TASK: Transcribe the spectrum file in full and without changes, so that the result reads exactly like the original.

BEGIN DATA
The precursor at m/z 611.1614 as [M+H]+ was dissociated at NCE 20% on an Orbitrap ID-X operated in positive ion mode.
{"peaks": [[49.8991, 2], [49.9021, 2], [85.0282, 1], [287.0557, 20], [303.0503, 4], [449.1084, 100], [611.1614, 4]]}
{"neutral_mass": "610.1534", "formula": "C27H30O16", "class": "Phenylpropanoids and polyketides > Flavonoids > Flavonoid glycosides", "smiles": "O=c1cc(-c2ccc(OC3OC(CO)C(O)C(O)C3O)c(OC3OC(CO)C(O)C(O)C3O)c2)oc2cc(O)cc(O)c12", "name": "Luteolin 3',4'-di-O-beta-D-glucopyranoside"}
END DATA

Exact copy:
The precursor at m/z 611.1614 as [M+H]+ was dissociated at NCE 20% on an Orbitrap ID-X operated in positive ion mode.
{"peaks": [[49.8991, 2], [49.9021, 2], [85.0282, 1], [287.0557, 20], [303.0503, 4], [449.1084, 100], [611.1614, 4]]}
{"neutral_mass": "610.1534", "formula": "C27H30O16", "class": "Phenylpropanoids and polyketides > Flavonoids > Flavonoid glycosides", "smiles": "O=c1cc(-c2ccc(OC3OC(CO)C(O)C(O)C3O)c(OC3OC(CO)C(O)C(O)C3O)c2)oc2cc(O)cc(O)c12", "name": "Luteolin 3',4'-di-O-beta-D-glucopyranoside"}